Anonymous and LulzSec have taken down several private industry and government websites in the past year, largely through distributed denial-of-service attacks like the ones launched Thursday.
Members of Anonymous may have been particularly angered by the government action against Mega sites "which were massively popular among Anonymous’ young, copyright-flouting contingent of the Web," notes Andy Greenberg of Forbes.
Said Anonymous on Twitter: "Censors & copyright terrorists beware!"
Megaupload is considered a "cyberlocker," in which users can upload and transfer files that are too large to send by email. Such sites can have perfectly legitimate uses. But the MPAA, which has campaigned for a crackdown on piracy, estimated that the vast majority of content being shared on Megaupload was in violation of copyright laws.
According to the federal indictment, Megaupload was estimated at one point to be the 13th most frequently visited website on the Internet. Current estimates by companies that monitor Web traffic place it in the top 100. The site has 150 million registered users. Megaupload allowed users to download films, TV shows, games, music and other content for free, but made money by charging subscriptions to people who wanted access to faster download speeds or extra content. The website also sold advertising.
Megaupload was unique not only because of its massive size and the volume of downloaded content, but also because it had high-profile support from celebrities, musicians and other content producers who are most often the victims of copyright infringement and piracy. Before the website was taken down, it contained endorsements from Kim Kardashian, Alicia Keys and Kanye West, among others.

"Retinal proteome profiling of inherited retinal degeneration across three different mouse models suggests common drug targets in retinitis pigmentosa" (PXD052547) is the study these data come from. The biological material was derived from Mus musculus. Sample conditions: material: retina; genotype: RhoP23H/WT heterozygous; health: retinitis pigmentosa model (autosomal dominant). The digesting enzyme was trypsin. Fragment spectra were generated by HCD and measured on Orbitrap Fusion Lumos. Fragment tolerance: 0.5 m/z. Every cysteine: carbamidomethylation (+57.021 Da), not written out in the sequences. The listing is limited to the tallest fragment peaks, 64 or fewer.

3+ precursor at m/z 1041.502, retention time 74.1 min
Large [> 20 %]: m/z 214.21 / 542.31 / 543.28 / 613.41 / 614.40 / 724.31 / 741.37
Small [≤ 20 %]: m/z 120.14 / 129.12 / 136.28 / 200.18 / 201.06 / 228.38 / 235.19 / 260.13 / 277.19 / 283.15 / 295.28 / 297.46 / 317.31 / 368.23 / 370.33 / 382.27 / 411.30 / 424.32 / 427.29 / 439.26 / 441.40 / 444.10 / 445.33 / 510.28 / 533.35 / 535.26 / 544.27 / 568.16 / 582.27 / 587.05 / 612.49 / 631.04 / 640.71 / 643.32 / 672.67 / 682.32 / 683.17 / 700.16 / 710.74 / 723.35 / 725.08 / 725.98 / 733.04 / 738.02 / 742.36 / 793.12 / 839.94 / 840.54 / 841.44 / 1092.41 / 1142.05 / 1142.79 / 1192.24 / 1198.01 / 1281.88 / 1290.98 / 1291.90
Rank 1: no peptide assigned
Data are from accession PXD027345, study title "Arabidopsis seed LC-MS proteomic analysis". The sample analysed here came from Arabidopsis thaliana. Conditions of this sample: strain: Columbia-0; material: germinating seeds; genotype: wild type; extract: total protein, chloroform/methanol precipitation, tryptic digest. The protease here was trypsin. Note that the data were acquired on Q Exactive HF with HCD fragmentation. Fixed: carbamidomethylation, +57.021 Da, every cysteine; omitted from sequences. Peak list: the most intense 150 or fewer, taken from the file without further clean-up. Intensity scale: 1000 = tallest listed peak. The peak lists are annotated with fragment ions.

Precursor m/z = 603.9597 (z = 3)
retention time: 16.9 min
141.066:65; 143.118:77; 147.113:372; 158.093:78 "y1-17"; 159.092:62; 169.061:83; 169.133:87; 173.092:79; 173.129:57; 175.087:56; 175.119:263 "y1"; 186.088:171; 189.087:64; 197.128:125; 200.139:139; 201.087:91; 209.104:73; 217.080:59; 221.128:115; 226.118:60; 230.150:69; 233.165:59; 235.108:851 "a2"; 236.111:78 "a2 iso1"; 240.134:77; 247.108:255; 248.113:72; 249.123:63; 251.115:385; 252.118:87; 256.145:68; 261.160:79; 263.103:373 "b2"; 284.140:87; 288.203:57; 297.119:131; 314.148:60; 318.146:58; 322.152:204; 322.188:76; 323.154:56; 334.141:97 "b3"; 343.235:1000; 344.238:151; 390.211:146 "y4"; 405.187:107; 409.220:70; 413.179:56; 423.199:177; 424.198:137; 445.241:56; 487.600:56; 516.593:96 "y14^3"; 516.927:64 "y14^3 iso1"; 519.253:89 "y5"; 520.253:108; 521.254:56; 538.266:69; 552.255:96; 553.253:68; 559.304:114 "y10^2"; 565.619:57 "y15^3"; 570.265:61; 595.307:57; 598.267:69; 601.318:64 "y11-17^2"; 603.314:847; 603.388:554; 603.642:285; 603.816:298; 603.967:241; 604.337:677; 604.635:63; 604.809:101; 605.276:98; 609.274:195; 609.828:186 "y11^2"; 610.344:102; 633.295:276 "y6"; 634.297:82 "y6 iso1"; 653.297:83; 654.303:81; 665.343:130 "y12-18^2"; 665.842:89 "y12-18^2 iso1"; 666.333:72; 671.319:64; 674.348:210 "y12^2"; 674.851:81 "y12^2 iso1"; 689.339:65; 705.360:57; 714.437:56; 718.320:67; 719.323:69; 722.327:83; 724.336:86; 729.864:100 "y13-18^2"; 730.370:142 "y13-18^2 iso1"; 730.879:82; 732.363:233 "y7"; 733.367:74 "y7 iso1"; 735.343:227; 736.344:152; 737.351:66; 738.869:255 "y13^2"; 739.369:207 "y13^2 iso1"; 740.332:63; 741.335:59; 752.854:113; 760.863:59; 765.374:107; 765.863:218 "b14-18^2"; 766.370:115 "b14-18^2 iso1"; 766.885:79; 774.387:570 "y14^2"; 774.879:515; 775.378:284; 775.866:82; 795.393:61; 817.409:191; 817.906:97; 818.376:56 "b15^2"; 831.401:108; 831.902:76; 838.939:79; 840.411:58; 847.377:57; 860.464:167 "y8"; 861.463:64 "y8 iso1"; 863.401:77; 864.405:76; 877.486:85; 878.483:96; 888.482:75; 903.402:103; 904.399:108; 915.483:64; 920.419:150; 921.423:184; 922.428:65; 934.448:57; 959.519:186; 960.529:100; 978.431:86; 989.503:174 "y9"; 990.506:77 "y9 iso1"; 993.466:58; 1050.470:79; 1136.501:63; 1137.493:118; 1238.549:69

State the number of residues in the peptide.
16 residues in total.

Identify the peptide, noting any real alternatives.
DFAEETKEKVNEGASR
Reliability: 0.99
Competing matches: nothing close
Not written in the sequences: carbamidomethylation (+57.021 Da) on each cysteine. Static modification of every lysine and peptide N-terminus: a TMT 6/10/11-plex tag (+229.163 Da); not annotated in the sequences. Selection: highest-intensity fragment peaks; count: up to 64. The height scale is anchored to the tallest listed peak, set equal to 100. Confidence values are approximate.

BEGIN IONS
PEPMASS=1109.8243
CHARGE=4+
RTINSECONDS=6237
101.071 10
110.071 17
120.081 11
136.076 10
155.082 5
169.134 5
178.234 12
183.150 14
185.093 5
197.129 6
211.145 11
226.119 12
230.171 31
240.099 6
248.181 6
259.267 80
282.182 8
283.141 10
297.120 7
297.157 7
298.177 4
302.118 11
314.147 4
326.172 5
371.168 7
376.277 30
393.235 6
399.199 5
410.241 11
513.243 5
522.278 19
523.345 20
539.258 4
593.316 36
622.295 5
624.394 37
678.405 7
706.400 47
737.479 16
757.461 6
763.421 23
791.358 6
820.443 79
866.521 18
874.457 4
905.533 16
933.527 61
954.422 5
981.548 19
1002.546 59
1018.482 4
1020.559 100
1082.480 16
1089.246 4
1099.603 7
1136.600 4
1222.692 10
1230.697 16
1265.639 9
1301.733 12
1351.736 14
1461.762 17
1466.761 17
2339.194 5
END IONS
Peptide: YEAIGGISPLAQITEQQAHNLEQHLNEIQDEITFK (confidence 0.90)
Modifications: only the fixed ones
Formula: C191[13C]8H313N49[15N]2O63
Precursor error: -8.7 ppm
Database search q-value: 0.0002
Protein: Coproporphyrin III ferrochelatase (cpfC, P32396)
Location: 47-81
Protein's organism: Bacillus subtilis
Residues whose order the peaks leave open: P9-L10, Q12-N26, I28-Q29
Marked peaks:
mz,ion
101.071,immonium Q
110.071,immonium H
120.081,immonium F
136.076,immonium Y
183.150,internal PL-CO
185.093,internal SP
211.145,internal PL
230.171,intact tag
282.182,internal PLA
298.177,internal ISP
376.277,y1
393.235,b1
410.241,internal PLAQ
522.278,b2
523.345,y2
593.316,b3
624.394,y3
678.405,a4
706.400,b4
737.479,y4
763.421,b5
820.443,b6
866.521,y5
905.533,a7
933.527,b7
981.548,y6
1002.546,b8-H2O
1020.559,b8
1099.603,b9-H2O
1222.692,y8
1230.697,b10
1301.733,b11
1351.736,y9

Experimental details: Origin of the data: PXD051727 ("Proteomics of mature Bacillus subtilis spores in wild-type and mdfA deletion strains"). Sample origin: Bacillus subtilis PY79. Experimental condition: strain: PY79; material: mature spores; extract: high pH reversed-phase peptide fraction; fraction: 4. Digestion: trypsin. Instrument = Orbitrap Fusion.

The Justice Department said it was illegal for anyone to download pirated content, but that its investigation is focused on the leaders of the company, not users who may have downloaded a few movies for personal viewing.
Congress is weighing anti-piracy legislation largely backed by the entertainment industry and opposed by the tech world for the way it would alter the Internet and companies' roles in policing it. Wikipedia led the way Wednesday with an Internet blackout, while other websites, including Google, provided links to online petitions against the bills. Some senators and members of Congress did pull their support because of the protest. Both bills are due to be considered in the next several weeks.
On Thursday, Mitch McConnell, Republican leader in the Senate, asked the Senate majority to reconsider the Protect IP Act bill before moving ahead with it because of the "serious issues" with the legislation.
(Msnbc.com is a joint venture of Microsoft and Comcast/NBC Universal. Comcast/NBC Universal is listed as a supporter of the Stop Online Piracy Act on the House Judiciary Committee website. Microsoft itself said it opposes SOPA as it is "currently drafted.")